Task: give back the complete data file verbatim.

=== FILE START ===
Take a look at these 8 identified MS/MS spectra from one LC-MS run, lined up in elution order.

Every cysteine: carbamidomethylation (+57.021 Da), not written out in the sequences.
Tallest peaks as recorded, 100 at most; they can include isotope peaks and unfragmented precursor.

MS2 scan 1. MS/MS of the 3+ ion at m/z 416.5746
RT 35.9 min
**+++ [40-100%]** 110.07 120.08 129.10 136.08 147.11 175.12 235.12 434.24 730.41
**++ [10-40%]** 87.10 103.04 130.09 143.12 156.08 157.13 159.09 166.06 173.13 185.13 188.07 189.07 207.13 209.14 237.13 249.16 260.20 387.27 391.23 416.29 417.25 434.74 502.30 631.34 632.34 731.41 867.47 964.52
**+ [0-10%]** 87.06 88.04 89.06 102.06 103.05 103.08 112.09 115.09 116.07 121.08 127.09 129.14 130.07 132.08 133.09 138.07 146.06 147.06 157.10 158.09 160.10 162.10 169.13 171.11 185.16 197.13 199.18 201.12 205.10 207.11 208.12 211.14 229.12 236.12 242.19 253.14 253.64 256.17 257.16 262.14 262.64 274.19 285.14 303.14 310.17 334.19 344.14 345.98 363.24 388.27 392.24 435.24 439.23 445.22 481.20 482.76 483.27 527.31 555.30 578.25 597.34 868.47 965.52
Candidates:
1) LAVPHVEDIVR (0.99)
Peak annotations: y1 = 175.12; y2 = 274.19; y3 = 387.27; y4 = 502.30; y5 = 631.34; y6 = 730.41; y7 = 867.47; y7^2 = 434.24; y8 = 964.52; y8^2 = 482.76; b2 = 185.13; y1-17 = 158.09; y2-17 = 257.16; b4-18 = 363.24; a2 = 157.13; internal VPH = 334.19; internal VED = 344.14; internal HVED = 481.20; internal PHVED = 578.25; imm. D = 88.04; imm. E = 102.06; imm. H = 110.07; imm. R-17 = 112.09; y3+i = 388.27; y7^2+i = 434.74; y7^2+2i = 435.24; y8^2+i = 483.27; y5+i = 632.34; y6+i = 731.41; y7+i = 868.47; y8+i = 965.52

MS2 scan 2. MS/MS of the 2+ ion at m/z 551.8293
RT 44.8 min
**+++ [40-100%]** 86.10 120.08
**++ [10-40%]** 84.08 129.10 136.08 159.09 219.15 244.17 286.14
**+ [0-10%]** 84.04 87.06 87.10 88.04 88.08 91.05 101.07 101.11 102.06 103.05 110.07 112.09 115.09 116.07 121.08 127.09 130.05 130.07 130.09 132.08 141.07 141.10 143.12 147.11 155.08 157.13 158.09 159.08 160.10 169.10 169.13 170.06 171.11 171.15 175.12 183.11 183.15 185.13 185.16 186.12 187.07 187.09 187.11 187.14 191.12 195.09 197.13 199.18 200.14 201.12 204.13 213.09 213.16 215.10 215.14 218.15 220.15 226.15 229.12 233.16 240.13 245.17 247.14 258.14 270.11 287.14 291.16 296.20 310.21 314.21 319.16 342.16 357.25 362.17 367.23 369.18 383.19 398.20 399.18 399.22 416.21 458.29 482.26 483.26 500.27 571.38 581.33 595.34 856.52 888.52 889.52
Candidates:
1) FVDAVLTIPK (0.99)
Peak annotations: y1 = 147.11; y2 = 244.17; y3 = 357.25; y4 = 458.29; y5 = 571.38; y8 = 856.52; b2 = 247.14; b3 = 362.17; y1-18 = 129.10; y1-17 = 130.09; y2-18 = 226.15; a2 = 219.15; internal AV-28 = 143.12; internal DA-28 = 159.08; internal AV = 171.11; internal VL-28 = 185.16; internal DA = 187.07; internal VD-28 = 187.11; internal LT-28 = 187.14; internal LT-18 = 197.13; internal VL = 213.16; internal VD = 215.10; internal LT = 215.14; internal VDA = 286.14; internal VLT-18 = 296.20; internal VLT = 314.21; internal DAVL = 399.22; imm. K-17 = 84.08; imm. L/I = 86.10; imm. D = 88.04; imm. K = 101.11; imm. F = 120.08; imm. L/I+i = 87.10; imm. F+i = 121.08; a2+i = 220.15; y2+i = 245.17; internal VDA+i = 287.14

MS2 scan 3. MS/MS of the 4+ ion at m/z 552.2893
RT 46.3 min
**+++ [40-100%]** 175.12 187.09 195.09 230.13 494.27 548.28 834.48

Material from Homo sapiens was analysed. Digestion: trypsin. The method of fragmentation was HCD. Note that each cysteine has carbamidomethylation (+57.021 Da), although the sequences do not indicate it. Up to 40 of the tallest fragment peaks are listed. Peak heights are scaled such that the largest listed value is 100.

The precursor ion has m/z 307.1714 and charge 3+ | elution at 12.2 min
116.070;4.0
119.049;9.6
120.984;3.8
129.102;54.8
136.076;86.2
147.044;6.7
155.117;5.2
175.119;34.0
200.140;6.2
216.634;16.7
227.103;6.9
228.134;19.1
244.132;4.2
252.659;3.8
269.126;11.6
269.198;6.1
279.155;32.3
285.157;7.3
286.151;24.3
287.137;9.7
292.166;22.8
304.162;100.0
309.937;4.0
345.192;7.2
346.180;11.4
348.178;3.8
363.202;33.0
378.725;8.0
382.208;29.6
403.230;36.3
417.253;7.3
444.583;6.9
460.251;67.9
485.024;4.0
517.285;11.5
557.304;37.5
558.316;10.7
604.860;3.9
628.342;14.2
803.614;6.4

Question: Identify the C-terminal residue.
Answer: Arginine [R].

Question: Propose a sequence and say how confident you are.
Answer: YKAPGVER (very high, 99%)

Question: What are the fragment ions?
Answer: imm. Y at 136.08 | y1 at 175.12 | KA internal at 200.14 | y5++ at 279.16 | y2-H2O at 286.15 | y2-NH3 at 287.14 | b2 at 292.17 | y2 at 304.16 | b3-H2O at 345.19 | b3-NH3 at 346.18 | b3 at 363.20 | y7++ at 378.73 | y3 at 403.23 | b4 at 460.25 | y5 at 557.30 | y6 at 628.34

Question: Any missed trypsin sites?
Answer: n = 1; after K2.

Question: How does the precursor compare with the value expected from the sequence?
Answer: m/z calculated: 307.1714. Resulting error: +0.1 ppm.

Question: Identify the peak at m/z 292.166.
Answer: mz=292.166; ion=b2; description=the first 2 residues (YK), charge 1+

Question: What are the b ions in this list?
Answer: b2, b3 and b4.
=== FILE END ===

Take a look at these 8 identified MS/MS spectra from one LC-MS run, lined up in elution order.

Every cysteine: carbamidomethylation (+57.021 Da), not written out in the sequences.
Tallest peaks as recorded, 100 at most; they can include isotope peaks and unfragmented precursor.

MS2 scan 1. MS/MS of the 3+ ion at m/z 416.5746
RT 35.9 min
**+++ [40-100%]** 110.07 120.08 129.10 136.08 147.11 175.12 235.12 434.24 730.41
**++ [10-40%]** 87.10 103.04 130.09 143.12 156.08 157.13 159.09 166.06 173.13 185.13 188.07 189.07 207.13 209.14 237.13 249.16 260.20 387.27 391.23 416.29 417.25 434.74 502.30 631.34 632.34 731.41 867.47 964.52
**+ [0-10%]** 87.06 88.04 89.06 102.06 103.05 103.08 112.09 115.09 116.07 121.08 127.09 129.14 130.07 132.08 133.09 138.07 146.06 147.06 157.10 158.09 160.10 162.10 169.13 171.11 185.16 197.13 199.18 201.12 205.10 207.11 208.12 211.14 229.12 236.12 242.19 253.14 253.64 256.17 257.16 262.14 262.64 274.19 285.14 303.14 310.17 334.19 344.14 345.98 363.24 388.27 392.24 435.24 439.23 445.22 481.20 482.76 483.27 527.31 555.30 578.25 597.34 868.47 965.52
Candidates:
1) LAVPHVEDIVR (0.99)
Peak annotations: y1 = 175.12; y2 = 274.19; y3 = 387.27; y4 = 502.30; y5 = 631.34; y6 = 730.41; y7 = 867.47; y7^2 = 434.24; y8 = 964.52; y8^2 = 482.76; b2 = 185.13; y1-17 = 158.09; y2-17 = 257.16; b4-18 = 363.24; a2 = 157.13; internal VPH = 334.19; internal VED = 344.14; internal HVED = 481.20; internal PHVED = 578.25; imm. D = 88.04; imm. E = 102.06; imm. H = 110.07; imm. R-17 = 112.09; y3+i = 388.27; y7^2+i = 434.74; y7^2+2i = 435.24; y8^2+i = 483.27; y5+i = 632.34; y6+i = 731.41; y7+i = 868.47; y8+i = 965.52

MS2 scan 2. MS/MS of the 2+ ion at m/z 551.8293
RT 44.8 min
**+++ [40-100%]** 86.10 120.08
**++ [10-40%]** 84.08 129.10 136.08 159.09 219.15 244.17 286.14
**+ [0-10%]** 84.04 87.06 87.10 88.04 88.08 91.05 101.07 101.11 102.06 103.05 110.07 112.09 115.09 116.07 121.08 127.09 130.05 130.07 130.09 132.08 141.07 141.10 143.12 147.11 155.08 157.13 158.09 159.08 160.10 169.10 169.13 170.06 171.11 171.15 175.12 183.11 183.15 185.13 185.16 186.12 187.07 187.09 187.11 187.14 191.12 195.09 197.13 199.18 200.14 201.12 204.13 213.09 213.16 215.10 215.14 218.15 220.15 226.15 229.12 233.16 240.13 245.17 247.14 258.14 270.11 287.14 291.16 296.20 310.21 314.21 319.16 342.16 357.25 362.17 367.23 369.18 383.19 398.20 399.18 399.22 416.21 458.29 482.26 483.26 500.27 571.38 581.33 595.34 856.52 888.52 889.52
Candidates:
1) FVDAVLTIPK (0.99)
Peak annotations: y1 = 147.11; y2 = 244.17; y3 = 357.25; y4 = 458.29; y5 = 571.38; y8 = 856.52; b2 = 247.14; b3 = 362.17; y1-18 = 129.10; y1-17 = 130.09; y2-18 = 226.15; a2 = 219.15; internal AV-28 = 143.12; internal DA-28 = 159.08; internal AV = 171.11; internal VL-28 = 185.16; internal DA = 187.07; internal VD-28 = 187.11; internal LT-28 = 187.14; internal LT-18 = 197.13; internal VL = 213.16; internal VD = 215.10; internal LT = 215.14; internal VDA = 286.14; internal VLT-18 = 296.20; internal VLT = 314.21; internal DAVL = 399.22; imm. K-17 = 84.08; imm. L/I = 86.10; imm. D = 88.04; imm. K = 101.11; imm. F = 120.08; imm. L/I+i = 87.10; imm. F+i = 121.08; a2+i = 220.15; y2+i = 245.17; internal VDA+i = 287.14

MS2 scan 3. MS/MS of the 4+ ion at m/z 552.2893
RT 46.3 min
**+++ [40-100%]** 175.12 187.09 195.09 230.13 494.27 548.28 834.48

Material from Homo sapiens was analysed. Digestion: trypsin. The method of fragmentation was HCD. Note that each cysteine has carbamidomethylation (+57.021 Da), although the sequences do not indicate it. Up to 40 of the tallest fragment peaks are listed. Peak heights are scaled such that the largest listed value is 100.

The precursor ion has m/z 307.1714 and charge 3+ | elution at 12.2 min
116.070;4.0
119.049;9.6
120.984;3.8
129.102;54.8
136.076;86.2
147.044;6.7
155.117;5.2
175.119;34.0
200.140;6.2
216.634;16.7
227.103;6.9
228.134;19.1
244.132;4.2
252.659;3.8
269.126;11.6
269.198;6.1
279.155;32.3
285.157;7.3
286.151;24.3
287.137;9.7
292.166;22.8
304.162;100.0
309.937;4.0
345.192;7.2
346.180;11.4
348.178;3.8
363.202;33.0
378.725;8.0
382.208;29.6
403.230;36.3
417.253;7.3
444.583;6.9
460.251;67.9
485.024;4.0
517.285;11.5
557.304;37.5
558.316;10.7
604.860;3.9
628.342;14.2
803.614;6.4

Question: Identify the C-terminal residue.
Answer: Arginine [R].

Question: Propose a sequence and say how confident you are.
Answer: YKAPGVER (very high, 99%)

Question: What are the fragment ions?
Answer: imm. Y at 136.08 | y1 at 175.12 | KA internal at 200.14 | y5++ at 279.16 | y2-H2O at 286.15 | y2-NH3 at 287.14 | b2 at 292.17 | y2 at 304.16 | b3-H2O at 345.19 | b3-NH3 at 346.18 | b3 at 363.20 | y7++ at 378.73 | y3 at 403.23 | b4 at 460.25 | y5 at 557.30 | y6 at 628.34

Question: Any missed trypsin sites?
Answer: n = 1; after K2.

Question: How does the precursor compare with the value expected from the sequence?
Answer: m/z calculated: 307.1714. Resulting error: +0.1 ppm.

Question: Identify the peak at m/z 292.166.
Answer: mz=292.166; ion=b2; description=the first 2 residues (YK), charge 1+

Question: What are the b ions in this list?
Answer: b2, b3 and b4.